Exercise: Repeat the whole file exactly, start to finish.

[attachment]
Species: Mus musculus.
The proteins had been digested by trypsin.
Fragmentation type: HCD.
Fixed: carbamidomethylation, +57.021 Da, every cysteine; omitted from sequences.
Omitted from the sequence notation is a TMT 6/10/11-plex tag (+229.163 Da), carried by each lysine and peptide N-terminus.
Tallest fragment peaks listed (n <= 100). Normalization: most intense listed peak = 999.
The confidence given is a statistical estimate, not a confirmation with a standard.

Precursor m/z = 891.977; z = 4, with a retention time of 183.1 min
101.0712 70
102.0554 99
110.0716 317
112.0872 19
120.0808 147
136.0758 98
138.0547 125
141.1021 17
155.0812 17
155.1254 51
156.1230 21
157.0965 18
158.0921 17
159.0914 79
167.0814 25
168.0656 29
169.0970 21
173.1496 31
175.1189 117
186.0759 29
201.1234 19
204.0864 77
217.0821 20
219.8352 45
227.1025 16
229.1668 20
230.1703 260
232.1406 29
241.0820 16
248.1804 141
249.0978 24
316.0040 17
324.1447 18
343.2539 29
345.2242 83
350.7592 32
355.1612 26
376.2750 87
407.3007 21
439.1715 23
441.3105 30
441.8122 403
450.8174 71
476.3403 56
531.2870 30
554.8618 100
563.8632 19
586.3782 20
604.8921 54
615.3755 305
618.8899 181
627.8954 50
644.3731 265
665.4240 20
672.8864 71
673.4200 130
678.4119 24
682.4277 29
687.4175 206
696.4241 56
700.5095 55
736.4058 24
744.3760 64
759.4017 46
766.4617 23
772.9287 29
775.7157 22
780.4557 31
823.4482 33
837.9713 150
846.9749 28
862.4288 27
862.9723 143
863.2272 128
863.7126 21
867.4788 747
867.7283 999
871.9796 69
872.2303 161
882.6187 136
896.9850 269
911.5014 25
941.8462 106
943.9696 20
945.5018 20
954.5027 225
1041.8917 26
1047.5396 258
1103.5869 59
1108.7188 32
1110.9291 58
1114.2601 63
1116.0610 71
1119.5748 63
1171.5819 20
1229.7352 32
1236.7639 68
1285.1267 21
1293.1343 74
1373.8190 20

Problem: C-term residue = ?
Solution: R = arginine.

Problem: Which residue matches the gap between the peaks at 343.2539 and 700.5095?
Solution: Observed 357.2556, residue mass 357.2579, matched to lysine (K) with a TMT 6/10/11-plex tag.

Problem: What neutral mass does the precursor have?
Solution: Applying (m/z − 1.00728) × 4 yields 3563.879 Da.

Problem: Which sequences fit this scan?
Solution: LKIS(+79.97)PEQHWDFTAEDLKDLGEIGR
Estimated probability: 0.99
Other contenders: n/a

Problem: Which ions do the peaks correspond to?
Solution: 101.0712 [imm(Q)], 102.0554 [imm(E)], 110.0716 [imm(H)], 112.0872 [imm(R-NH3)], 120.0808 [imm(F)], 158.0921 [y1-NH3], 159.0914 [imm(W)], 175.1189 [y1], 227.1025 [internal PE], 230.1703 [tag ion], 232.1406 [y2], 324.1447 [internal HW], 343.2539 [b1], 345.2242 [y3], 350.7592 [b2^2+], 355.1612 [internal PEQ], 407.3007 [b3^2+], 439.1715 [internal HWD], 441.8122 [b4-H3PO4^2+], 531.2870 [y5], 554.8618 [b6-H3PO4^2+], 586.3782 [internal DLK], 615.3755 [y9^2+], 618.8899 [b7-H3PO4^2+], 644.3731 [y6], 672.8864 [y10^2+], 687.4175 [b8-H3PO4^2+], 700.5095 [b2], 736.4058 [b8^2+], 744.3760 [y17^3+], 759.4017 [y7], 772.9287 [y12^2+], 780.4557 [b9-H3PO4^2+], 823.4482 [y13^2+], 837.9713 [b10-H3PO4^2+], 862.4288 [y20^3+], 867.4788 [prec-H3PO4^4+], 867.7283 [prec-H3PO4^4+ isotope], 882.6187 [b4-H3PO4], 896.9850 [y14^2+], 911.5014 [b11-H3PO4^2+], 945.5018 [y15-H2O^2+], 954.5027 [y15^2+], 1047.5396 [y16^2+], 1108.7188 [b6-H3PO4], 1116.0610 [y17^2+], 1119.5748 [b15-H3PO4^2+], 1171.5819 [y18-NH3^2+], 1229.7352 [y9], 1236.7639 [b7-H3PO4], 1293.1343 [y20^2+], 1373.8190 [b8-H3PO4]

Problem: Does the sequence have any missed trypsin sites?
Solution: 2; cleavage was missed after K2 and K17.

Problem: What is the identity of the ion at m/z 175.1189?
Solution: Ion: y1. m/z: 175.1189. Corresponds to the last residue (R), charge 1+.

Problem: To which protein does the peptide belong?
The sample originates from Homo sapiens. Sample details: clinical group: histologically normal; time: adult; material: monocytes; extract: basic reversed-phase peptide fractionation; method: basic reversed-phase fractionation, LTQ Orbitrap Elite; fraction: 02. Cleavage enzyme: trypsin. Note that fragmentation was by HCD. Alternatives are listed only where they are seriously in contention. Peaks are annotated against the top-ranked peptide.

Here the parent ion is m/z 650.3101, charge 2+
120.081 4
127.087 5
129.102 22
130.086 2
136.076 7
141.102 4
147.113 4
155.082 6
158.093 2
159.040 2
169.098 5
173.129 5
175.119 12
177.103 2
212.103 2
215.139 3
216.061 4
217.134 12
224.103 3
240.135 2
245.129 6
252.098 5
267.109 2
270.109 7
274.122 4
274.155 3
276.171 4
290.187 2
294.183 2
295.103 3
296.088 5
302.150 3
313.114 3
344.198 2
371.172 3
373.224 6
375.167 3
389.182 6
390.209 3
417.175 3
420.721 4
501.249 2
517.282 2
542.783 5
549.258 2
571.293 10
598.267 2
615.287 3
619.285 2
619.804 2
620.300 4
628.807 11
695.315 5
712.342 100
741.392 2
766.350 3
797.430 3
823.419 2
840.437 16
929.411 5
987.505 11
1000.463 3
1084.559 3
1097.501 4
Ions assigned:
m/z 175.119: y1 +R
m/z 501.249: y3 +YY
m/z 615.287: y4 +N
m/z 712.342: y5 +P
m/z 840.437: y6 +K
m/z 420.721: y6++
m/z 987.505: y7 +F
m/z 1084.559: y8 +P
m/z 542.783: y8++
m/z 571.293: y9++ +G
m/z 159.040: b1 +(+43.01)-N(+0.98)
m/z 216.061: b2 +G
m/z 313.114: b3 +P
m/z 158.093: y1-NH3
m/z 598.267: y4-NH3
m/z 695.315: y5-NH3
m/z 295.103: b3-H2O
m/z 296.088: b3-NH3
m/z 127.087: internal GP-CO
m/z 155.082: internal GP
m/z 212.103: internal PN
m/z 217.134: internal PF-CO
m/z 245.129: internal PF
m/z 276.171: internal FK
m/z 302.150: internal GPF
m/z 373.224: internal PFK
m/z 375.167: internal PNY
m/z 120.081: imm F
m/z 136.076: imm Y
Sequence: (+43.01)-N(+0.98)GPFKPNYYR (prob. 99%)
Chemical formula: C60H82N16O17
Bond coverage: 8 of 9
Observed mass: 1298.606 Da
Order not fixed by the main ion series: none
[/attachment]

Species: Mus musculus.
The proteins had been digested by trypsin.
Fragmentation type: HCD.
Fixed: carbamidomethylation, +57.021 Da, every cysteine; omitted from sequences.
Omitted from the sequence notation is a TMT 6/10/11-plex tag (+229.163 Da), carried by each lysine and peptide N-terminus.
Tallest fragment peaks listed (n <= 100). Normalization: most intense listed peak = 999.
The confidence given is a statistical estimate, not a confirmation with a standard.

Precursor m/z = 891.977; z = 4, with a retention time of 183.1 min
101.0712 70
102.0554 99
110.0716 317
112.0872 19
120.0808 147
136.0758 98
138.0547 125
141.1021 17
155.0812 17
155.1254 51
156.1230 21
157.0965 18
158.0921 17
159.0914 79
167.0814 25
168.0656 29
169.0970 21
173.1496 31
175.1189 117
186.0759 29
201.1234 19
204.0864 77
217.0821 20
219.8352 45
227.1025 16
229.1668 20
230.1703 260
232.1406 29
241.0820 16
248.1804 141
249.0978 24
316.0040 17
324.1447 18
343.2539 29
345.2242 83
350.7592 32
355.1612 26
376.2750 87
407.3007 21
439.1715 23
441.3105 30
441.8122 403
450.8174 71
476.3403 56
531.2870 30
554.8618 100
563.8632 19
586.3782 20
604.8921 54
615.3755 305
618.8899 181
627.8954 50
644.3731 265
665.4240 20
672.8864 71
673.4200 130
678.4119 24
682.4277 29
687.4175 206
696.4241 56
700.5095 55
736.4058 24
744.3760 64
759.4017 46
766.4617 23
772.9287 29
775.7157 22
780.4557 31
823.4482 33
837.9713 150
846.9749 28
862.4288 27
862.9723 143
863.2272 128
863.7126 21
867.4788 747
867.7283 999
871.9796 69
872.2303 161
882.6187 136
896.9850 269
911.5014 25
941.8462 106
943.9696 20
945.5018 20
954.5027 225
1041.8917 26
1047.5396 258
1103.5869 59
1108.7188 32
1110.9291 58
1114.2601 63
1116.0610 71
1119.5748 63
1171.5819 20
1229.7352 32
1236.7639 68
1285.1267 21
1293.1343 74
1373.8190 20

Problem: C-term residue = ?
Solution: R = arginine.

Problem: Which residue matches the gap between the peaks at 343.2539 and 700.5095?
Solution: Observed 357.2556, residue mass 357.2579, matched to lysine (K) with a TMT 6/10/11-plex tag.

Problem: What neutral mass does the precursor have?
Solution: Applying (m/z − 1.00728) × 4 yields 3563.879 Da.

Problem: Which sequences fit this scan?
Solution: LKIS(+79.97)PEQHWDFTAEDLKDLGEIGR
Estimated probability: 0.99
Other contenders: n/a

Problem: Which ions do the peaks correspond to?
Solution: 101.0712 [imm(Q)], 102.0554 [imm(E)], 110.0716 [imm(H)], 112.0872 [imm(R-NH3)], 120.0808 [imm(F)], 158.0921 [y1-NH3], 159.0914 [imm(W)], 175.1189 [y1], 227.1025 [internal PE], 230.1703 [tag ion], 232.1406 [y2], 324.1447 [internal HW], 343.2539 [b1], 345.2242 [y3], 350.7592 [b2^2+], 355.1612 [internal PEQ], 407.3007 [b3^2+], 439.1715 [internal HWD], 441.8122 [b4-H3PO4^2+], 531.2870 [y5], 554.8618 [b6-H3PO4^2+], 586.3782 [internal DLK], 615.3755 [y9^2+], 618.8899 [b7-H3PO4^2+], 644.3731 [y6], 672.8864 [y10^2+], 687.4175 [b8-H3PO4^2+], 700.5095 [b2], 736.4058 [b8^2+], 744.3760 [y17^3+], 759.4017 [y7], 772.9287 [y12^2+], 780.4557 [b9-H3PO4^2+], 823.4482 [y13^2+], 837.9713 [b10-H3PO4^2+], 862.4288 [y20^3+], 867.4788 [prec-H3PO4^4+], 867.7283 [prec-H3PO4^4+ isotope], 882.6187 [b4-H3PO4], 896.9850 [y14^2+], 911.5014 [b11-H3PO4^2+], 945.5018 [y15-H2O^2+], 954.5027 [y15^2+], 1047.5396 [y16^2+], 1108.7188 [b6-H3PO4], 1116.0610 [y17^2+], 1119.5748 [b15-H3PO4^2+], 1171.5819 [y18-NH3^2+], 1229.7352 [y9], 1236.7639 [b7-H3PO4], 1293.1343 [y20^2+], 1373.8190 [b8-H3PO4]

Problem: Does the sequence have any missed trypsin sites?
Solution: 2; cleavage was missed after K2 and K17.

Problem: What is the identity of the ion at m/z 175.1189?
Solution: Ion: y1. m/z: 175.1189. Corresponds to the last residue (R), charge 1+.

Problem: To which protein does the peptide belong?
The sample originates from Homo sapiens. Sample details: clinical group: histologically normal; time: adult; material: monocytes; extract: basic reversed-phase peptide fractionation; method: basic reversed-phase fractionation, LTQ Orbitrap Elite; fraction: 02. Cleavage enzyme: trypsin. Note that fragmentation was by HCD. Alternatives are listed only where they are seriously in contention. Peaks are annotated against the top-ranked peptide.

Here the parent ion is m/z 650.3101, charge 2+
120.081 4
127.087 5
129.102 22
130.086 2
136.076 7
141.102 4
147.113 4
155.082 6
158.093 2
159.040 2
169.098 5
173.129 5
175.119 12
177.103 2
212.103 2
215.139 3
216.061 4
217.134 12
224.103 3
240.135 2
245.129 6
252.098 5
267.109 2
270.109 7
274.122 4
274.155 3
276.171 4
290.187 2
294.183 2
295.103 3
296.088 5
302.150 3
313.114 3
344.198 2
371.172 3
373.224 6
375.167 3
389.182 6
390.209 3
417.175 3
420.721 4
501.249 2
517.282 2
542.783 5
549.258 2
571.293 10
598.267 2
615.287 3
619.285 2
619.804 2
620.300 4
628.807 11
695.315 5
712.342 100
741.392 2
766.350 3
797.430 3
823.419 2
840.437 16
929.411 5
987.505 11
1000.463 3
1084.559 3
1097.501 4
Ions assigned:
m/z 175.119: y1 +R
m/z 501.249: y3 +YY
m/z 615.287: y4 +N
m/z 712.342: y5 +P
m/z 840.437: y6 +K
m/z 420.721: y6++
m/z 987.505: y7 +F
m/z 1084.559: y8 +P
m/z 542.783: y8++
m/z 571.293: y9++ +G
m/z 159.040: b1 +(+43.01)-N(+0.98)
m/z 216.061: b2 +G
m/z 313.114: b3 +P
m/z 158.093: y1-NH3
m/z 598.267: y4-NH3
m/z 695.315: y5-NH3
m/z 295.103: b3-H2O
m/z 296.088: b3-NH3
m/z 127.087: internal GP-CO
m/z 155.082: internal GP
m/z 212.103: internal PN
m/z 217.134: internal PF-CO
m/z 245.129: internal PF
m/z 276.171: internal FK
m/z 302.150: internal GPF
m/z 373.224: internal PFK
m/z 375.167: internal PNY
m/z 120.081: imm F
m/z 136.076: imm Y
Sequence: (+43.01)-N(+0.98)GPFKPNYYR (prob. 99%)
Chemical formula: C60H82N16O17
Bond coverage: 8 of 9
Observed mass: 1298.606 Da
Order not fixed by the main ion series: none